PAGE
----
Mike Reynolds, who rebounded from severe hypertension three years ago to develop into a standout defender for the Baltimore Blast, died yesterday after suffering a massive stroke at a soccer clinic during the weekend.
Reynolds, who was 27, collapsed in Saturday's 99-degree temperatures while taking a break during an afternoon clinic for inmates at the Jessup Pre-Release Center. His condition worsened Sunday, as he became comatose from swelling of the brain. He was pronounced dead at St. Agnes Hospital at 3:30 p.m.
"To the best of my knowledge, it's not related to the hypertension," Dr. Larry Gallagher, a Blast team physician and a physician at St. Agnes Hospital in Catonsville, said during a news conference last night. "He was well-medicated, and he had good blood pressure. He really was in good health until this event happened."
The death of Reynolds, who was the team's Comeback Player of the Year after the hypertension forced him to miss the 1988-89 season, left members of the team and the Blast organization shocked. Coach Kenny Cooper cried as he described the former All-American from George Mason University.
"I've had incredible highs in this business and incredible lows, but this is the lowest," Cooper said. "Mike was a coach's dream, a really superb human being. This is really difficult for people to take."
Cooper was at the clinic Saturday, one of the many functions Blast players attend during the off-season. The team was playing a group of inmates in a game of soccer-volleyball -- during which the Blast players used only their heads and feet -- when Reynolds collapsed at 12:58 p.m. during a break after the first game.
"We went to get a drink, and we were joking around with a couple of the inmates," said forward Rusty Troy. "We were switching sides, and I turned around and said, 'Mike, let's go.' Nothing was unusual. Then he tried to get up, staggered back about 10 paces and stumbled to the ground."
Reynolds was packed in ice in an attempt to cool him down. Drew Forrester, the team's director of public relations, spoke to him while an ambulance was called.
"I joked with him about the Toronto Maple Leafs, his favorite hockey team," Forrester said. "He smiled. He was talking to us, but he was really dazed and incoherent."
Reynolds was paralyzed on the left side of his body, a condition that Dr. Gallagher said indicated damage to the right side of his brain. He was rushed by ambulance to St. Agnes Hospital, where an initial CT scan did not show damage. Saturday night, he was moved to the intensive care unit, where he remained until his death.
"Every effort was made to reduce the brain swelling, but this was a progressive damage," Gallagher said. "It continued to damage his brain until [yesterday morning], when I saw him after six and I was sure he was brain dead."
Reynolds parents, Lincoln and Lynn Reynolds, arrived in Baltimore Sunday night as their son's condition continued to worsen. The elder Reynolds said in a statement released by the hospital: "He was a boy that gave 110 percent in everything he did. . . . He was such a model young man. We will remember Michael as a man who accomplished a lot in his 27 years."
The announcement of Reynolds' death was delayed until his fiancee, Claudia Franke, arrived. Franke, who was to marry Reynolds later this year, flew in from Germany and was notified of his death at 6:15 p.m. His body will be flown today to his hometown of Mississauga, Ontario, where the funeral will be held this week.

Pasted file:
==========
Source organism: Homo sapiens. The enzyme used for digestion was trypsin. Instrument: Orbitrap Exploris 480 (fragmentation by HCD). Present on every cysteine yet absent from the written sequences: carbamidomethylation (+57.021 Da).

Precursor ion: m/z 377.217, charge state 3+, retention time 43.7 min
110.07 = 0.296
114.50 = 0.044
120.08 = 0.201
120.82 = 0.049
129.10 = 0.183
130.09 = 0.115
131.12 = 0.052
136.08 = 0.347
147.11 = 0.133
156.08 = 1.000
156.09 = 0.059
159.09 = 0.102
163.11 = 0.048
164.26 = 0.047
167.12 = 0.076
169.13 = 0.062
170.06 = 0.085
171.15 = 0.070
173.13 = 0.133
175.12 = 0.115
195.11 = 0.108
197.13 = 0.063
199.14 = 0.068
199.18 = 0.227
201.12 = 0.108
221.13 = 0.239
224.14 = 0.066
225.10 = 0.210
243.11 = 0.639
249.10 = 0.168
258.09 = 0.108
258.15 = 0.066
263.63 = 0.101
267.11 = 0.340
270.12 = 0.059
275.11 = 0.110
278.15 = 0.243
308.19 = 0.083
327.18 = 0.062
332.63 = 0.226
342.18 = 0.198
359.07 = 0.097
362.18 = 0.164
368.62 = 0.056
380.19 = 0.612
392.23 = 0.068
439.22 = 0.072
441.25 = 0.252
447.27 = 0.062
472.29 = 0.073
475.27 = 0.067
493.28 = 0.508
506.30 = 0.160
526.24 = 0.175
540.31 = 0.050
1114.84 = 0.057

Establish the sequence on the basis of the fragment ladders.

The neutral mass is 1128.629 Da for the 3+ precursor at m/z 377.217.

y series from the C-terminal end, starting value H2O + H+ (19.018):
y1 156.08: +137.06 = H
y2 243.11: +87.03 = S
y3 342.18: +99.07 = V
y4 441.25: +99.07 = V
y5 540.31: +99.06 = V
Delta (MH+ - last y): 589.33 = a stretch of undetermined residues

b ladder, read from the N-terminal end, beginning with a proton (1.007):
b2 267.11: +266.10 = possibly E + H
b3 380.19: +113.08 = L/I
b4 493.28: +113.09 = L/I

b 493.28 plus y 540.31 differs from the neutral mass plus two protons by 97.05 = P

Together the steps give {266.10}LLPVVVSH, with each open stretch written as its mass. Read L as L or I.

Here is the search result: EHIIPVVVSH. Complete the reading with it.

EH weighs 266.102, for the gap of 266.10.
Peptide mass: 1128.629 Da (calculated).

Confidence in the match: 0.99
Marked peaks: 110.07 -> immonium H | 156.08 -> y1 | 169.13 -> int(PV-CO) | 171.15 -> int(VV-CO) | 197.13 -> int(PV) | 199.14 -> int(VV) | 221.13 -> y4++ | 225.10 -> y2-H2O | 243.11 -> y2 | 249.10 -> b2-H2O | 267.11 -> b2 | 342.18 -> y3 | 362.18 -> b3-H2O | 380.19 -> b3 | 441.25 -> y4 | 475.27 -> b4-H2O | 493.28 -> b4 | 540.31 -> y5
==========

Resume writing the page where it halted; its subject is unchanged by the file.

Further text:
Reynolds' teammates and friends cried in the hospital halls as they made their way to a private memorial service in hospital's chapel. One of those in attendance was Freddie Thompson, Reynolds' best friend and a former teammate who now plays for the Tacoma Stars.
"It still hasn't hit me yet. It'll hit me in a while, when he no longer calls," said Thompson, who flew in after being notified on Sunday night. "His eyes were wide-open when I walked in the room, but they had already pronounced him. It was a little unreal with the respirator hooked up to him. His face was drooped to one side, just the way he was when he slept while we were roommates."
When he heard of his friend's collapse, Thompson thought immediately that it stemmed from the hypertension. After being sidelined for one season, Reynolds was put on medication that lowered his blood pressure.
"He was annoyed when he had to sit out the year, but he didn't complain," Thompson said. "I knew he was in excellent health."
On the day doctors told Reynolds that he couldn't play, he expressed a strong desire to play soccer again but also described his worst fear: "to have a stroke on the floor while playing."
"It's hard for me to give up playing," Reynolds added in that October 1988 interview. "I've had this condition since I was 16 and played with it. I'd like to try new medication and play."
He came back and won the team's Comeback Player of the Year award. A player whose accomplishments were quiet, but effective, Reynolds won the team's Unsung Hero Award the next season.
Reynolds was an All-America defender at George Mason and was the first pick by the Blast (second round) in the 1986 draft. He was team's Rookie of the Year his first season and established himself as one of the league's brightest young stars his second year, until his career was sidetracked in the 1988 preseason.
Before his death, Reynolds had agreed to be an organ donor and his heart, lungs, kidneys and other organs will be donated after officials locate a match in the donor file. "I loved Mike Reynolds -- my players are like a second family to me," Cooper said, wiping tears from his eyes. "My wife and I just lost part of our family."